Boeing picks Everett for building wing of 777X
Boeing has decided to build the new 777X wing facility next to the widebody jet final-assembly plant in Everett, assuring more than a decade of work on advanced composite materials for thousands of Snohomish County workers. An announcement is expected as early as Tuesday.
Seattle Times aerospace reporter
Boeing has decided to locate the new facility where it will build the giant wing of the 777X jet next to its final-assembly plant in Everett, according to people with knowledge of the plans.
The decision, which Boeing management is expected to announce as early as Tuesday, secures for Snohomish County an investment of up to $4 billion and more than a decade of work for thousands of employees who will fabricate the advanced composite-plastic wing.
Boeing will knock down some existing office buildings on its Everett property — where today it assembles the current 777 as well as the 747, 767 and 787 jets — and will also build on property used for employee parking, said the sources.
Boeing on Sunday said only that “the location will be announced at the appropriate time.”
During the nationwide 777X site-selection competition late last year, Boeing projected that the high-tech wing facility alone will provide 2,760 jobs at peak employment in 2024.
When Boeing sought bids from other states for the 777X, it projected the 70-foot-high wing building would occupy 1.1 million square feet and require an investment of up to $1 billion, with up to $3 billion more spent on machinery and equipment, according to a site-selection document viewed by The Seattle Times.
The 777X is to enter service with airlines in 2020, which means it would need to fly for the first time a year earlier. The document said construction of the wing plant needs to start no later than next November, with production of parts to begin in July 2016.
As soon as the Machinists union voted Jan. 3 to accept the concessions demanded by Boeing, the company committed both to assemble the 777X and to build its plastic composite wing in Washington state.
The precise location of the wing plant had been uncertain until now.
Government officials in Pierce County had hoped the Boeing Frederickson facility, which makes the composite tail fins of both the 777 and the 787 Dreamliner, might be chosen.
However, a location close to the Everett final-assembly line was heavily favored because of the immense size of the 777X wing. At 114 feet long and 23 feet wide, it will be the largest Boeing has ever built.
Everett “is the only logical place to do it,” said aviation-industry analyst Scott Hamilton. “How would you transport that wing from Pierce County?”
Still, Boeing’s decision will come as a relief to the Everett workforce.
It means the Everett mechanics who build the traditional aluminum wing of the current 777 jet will have the chance to transition to building the new wing, made from carbon-fiber-reinforced composite plastic.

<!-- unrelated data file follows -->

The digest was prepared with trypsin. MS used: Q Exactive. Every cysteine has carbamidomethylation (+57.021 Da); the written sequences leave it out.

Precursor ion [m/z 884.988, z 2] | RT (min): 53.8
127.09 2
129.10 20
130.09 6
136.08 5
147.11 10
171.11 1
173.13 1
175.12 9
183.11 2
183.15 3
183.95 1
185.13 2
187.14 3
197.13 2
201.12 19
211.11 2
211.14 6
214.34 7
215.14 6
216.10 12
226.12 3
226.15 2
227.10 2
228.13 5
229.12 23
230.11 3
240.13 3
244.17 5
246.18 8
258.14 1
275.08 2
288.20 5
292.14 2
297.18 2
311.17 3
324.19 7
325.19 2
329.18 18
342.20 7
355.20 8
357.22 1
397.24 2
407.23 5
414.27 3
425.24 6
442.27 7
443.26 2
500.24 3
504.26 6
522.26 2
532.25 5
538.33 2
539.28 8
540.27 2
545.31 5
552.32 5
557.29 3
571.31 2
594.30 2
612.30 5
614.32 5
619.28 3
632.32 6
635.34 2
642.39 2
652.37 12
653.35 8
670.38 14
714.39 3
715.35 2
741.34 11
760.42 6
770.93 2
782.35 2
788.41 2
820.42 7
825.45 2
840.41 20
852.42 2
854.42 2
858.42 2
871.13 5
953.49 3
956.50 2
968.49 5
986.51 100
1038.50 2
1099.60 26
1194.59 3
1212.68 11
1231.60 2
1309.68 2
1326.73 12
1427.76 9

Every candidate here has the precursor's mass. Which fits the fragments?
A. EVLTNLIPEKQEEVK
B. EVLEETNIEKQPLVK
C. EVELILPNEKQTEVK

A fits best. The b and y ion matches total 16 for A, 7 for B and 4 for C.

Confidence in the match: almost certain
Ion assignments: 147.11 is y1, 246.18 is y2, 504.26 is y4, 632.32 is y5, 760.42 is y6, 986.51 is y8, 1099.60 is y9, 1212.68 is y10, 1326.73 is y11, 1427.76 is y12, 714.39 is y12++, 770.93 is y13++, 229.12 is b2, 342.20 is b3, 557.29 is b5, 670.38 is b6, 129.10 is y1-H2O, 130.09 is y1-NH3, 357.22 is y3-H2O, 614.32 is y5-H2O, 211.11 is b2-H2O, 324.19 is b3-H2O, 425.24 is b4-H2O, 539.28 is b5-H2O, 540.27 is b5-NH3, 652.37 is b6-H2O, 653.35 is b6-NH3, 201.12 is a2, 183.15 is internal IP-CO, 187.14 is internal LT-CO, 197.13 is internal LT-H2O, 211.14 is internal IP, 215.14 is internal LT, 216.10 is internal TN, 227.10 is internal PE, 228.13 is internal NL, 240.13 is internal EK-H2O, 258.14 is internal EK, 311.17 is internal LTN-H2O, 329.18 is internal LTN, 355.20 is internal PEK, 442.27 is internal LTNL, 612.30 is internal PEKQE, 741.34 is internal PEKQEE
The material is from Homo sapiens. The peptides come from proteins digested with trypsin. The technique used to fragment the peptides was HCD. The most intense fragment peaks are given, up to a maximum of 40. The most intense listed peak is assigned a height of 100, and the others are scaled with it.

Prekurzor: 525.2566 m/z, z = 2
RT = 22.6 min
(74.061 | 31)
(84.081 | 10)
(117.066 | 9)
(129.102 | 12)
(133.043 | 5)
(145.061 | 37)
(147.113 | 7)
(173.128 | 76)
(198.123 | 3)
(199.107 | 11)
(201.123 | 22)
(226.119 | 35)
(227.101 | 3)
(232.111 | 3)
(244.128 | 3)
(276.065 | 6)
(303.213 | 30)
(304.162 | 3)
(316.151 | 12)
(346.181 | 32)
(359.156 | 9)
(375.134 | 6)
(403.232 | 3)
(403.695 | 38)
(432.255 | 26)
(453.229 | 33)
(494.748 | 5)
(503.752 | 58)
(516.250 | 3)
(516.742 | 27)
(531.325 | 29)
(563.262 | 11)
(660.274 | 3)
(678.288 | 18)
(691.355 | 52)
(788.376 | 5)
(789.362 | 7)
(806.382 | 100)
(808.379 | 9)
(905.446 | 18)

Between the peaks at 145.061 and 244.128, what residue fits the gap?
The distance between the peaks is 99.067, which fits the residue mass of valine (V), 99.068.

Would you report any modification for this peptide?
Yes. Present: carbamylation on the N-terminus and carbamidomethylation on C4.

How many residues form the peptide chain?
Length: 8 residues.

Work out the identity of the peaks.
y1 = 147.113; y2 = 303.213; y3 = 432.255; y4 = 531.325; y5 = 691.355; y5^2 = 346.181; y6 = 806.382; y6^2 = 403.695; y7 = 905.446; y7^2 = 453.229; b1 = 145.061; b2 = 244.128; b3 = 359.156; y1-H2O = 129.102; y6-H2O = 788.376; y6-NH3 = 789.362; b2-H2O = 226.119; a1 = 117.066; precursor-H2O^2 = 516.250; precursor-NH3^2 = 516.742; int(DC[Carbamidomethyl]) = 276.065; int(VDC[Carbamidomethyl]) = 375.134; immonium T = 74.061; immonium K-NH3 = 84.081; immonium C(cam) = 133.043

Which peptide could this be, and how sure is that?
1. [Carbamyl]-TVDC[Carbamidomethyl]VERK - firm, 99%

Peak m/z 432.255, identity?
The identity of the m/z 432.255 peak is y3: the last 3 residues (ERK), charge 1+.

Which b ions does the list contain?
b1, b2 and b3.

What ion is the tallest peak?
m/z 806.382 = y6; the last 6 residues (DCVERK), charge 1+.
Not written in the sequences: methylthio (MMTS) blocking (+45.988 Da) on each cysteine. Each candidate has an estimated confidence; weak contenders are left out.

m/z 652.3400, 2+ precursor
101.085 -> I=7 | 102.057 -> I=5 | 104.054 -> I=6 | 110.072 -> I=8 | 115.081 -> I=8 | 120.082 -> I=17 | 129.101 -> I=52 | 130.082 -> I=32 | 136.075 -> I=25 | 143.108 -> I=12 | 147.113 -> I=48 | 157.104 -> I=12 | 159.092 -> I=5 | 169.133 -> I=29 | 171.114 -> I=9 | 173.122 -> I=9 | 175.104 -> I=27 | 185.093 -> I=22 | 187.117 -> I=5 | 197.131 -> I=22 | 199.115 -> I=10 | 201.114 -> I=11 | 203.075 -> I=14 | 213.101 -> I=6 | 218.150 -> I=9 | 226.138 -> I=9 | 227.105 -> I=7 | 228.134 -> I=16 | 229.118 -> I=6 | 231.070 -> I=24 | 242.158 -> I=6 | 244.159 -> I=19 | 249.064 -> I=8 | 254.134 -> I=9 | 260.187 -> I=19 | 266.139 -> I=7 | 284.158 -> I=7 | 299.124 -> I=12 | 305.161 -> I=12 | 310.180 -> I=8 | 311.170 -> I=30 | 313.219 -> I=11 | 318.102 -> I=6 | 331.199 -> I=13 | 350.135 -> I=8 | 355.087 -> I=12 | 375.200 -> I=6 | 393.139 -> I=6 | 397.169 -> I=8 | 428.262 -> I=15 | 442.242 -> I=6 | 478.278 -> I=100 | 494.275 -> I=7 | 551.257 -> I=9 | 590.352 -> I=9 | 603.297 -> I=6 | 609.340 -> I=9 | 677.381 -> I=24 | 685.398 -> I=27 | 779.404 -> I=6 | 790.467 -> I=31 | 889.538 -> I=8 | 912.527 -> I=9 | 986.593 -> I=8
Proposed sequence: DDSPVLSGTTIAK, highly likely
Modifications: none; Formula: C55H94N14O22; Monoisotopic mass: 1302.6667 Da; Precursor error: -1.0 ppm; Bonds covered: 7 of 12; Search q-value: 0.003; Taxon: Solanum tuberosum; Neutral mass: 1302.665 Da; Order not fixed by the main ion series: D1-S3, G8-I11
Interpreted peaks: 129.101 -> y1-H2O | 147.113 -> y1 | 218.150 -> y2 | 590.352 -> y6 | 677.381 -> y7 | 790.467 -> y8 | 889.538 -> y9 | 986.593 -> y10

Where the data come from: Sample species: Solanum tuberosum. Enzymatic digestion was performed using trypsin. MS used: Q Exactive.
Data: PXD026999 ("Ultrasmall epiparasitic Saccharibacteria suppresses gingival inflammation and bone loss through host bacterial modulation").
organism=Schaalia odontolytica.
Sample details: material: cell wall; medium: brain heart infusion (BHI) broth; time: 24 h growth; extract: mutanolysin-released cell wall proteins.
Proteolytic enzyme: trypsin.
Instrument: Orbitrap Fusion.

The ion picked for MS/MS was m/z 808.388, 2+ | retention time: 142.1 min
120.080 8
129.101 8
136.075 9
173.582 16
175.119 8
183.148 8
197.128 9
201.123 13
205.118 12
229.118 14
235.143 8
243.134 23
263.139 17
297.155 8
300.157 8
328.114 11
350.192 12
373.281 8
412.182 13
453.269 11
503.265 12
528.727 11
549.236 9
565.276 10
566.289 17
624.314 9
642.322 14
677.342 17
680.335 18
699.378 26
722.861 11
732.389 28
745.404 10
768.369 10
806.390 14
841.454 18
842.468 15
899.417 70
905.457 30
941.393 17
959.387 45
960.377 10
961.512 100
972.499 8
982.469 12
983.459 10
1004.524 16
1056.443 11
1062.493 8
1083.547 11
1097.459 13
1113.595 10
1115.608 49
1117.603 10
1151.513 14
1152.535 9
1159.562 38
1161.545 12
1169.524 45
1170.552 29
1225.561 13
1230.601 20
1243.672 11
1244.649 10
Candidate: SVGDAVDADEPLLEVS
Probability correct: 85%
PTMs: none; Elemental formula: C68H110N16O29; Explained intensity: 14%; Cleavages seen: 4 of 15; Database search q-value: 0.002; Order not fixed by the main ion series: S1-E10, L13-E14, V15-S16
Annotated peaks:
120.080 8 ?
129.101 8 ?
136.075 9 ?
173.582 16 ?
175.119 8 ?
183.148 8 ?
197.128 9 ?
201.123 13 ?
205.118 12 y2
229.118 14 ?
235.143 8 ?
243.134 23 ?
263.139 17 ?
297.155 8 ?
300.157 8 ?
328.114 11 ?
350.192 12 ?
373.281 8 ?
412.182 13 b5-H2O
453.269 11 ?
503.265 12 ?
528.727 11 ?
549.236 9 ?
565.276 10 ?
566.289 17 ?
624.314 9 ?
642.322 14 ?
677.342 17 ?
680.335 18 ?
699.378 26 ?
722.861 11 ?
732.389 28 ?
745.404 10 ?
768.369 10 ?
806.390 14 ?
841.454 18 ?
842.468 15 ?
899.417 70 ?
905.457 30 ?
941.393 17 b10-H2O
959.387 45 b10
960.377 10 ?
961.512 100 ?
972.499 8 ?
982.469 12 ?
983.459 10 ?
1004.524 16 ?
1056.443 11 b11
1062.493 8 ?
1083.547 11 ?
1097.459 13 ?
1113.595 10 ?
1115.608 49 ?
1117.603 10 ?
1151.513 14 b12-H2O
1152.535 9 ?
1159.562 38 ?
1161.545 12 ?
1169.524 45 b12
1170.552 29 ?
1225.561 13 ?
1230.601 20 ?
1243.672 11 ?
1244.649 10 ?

To make such a wing, Boeing will first use fast-moving, computer-controlled robotic machines to build up the parts of the wing — the long, thin skin panels and the thick I-beam-like spars — by applying strips of epoxy-resin-infused, carbon-fiber tape in layers.
These parts will be baked to hardness in a high-pressure oven called an autoclave. Because of the length of the wing, Everett will need one of the largest autoclaves in the world.
These pieces will be assembled by mechanics similarly to the way an aluminum wing is put together, then rolled out to the nearby final-assembly bay.
Capturing this new technology, which since the advent of the 787 is clearly the future of airplane manufacturing, is the most important aspect of this win for Snohomish County.
The wings of the 787 are built in Japan. But Boeing’s leadership said early in the 777X discussions that it wanted to bring this core piece of the airplane’s technology back in-house.
By the end of the decade, Boeing will likely launch another all-new airplane — industry analysts believe a replacement for the 757 is likely the next move — that will almost certainly be built largely from composite materials.
By then, Boeing’s huge 777X investment in Everett will have created a center of expertise in composites manufacturing that doesn’t exist there today, giving the site a stronger argument it should build that next jet.
Near term, the Everett site must undergo major reconstruction work. In addition to the $8.7 billion in extended tax breaks beyond 2024 that the Legislature promised to win the 777X program, state and county officials have vowed to expedite permitting for 777X-related construction.
People with knowledge of the plans said Boeing will knock down some old engineering office buildings to make way for the wing plant.
For some time, the company has been seeking as much as 100,000 square feet of interim office space nearby to house engineers and administrative staff displaced by the construction work.
And while the wing plant is the main addition, Boeing will also be planning the reconfiguration of its main assembly building to make room for a 777X final-assembly line.
That will likely be in the bay being used for a temporary 787 production line.
Dominic Gates: (206) 464-2963 or firstname.lastname@example.org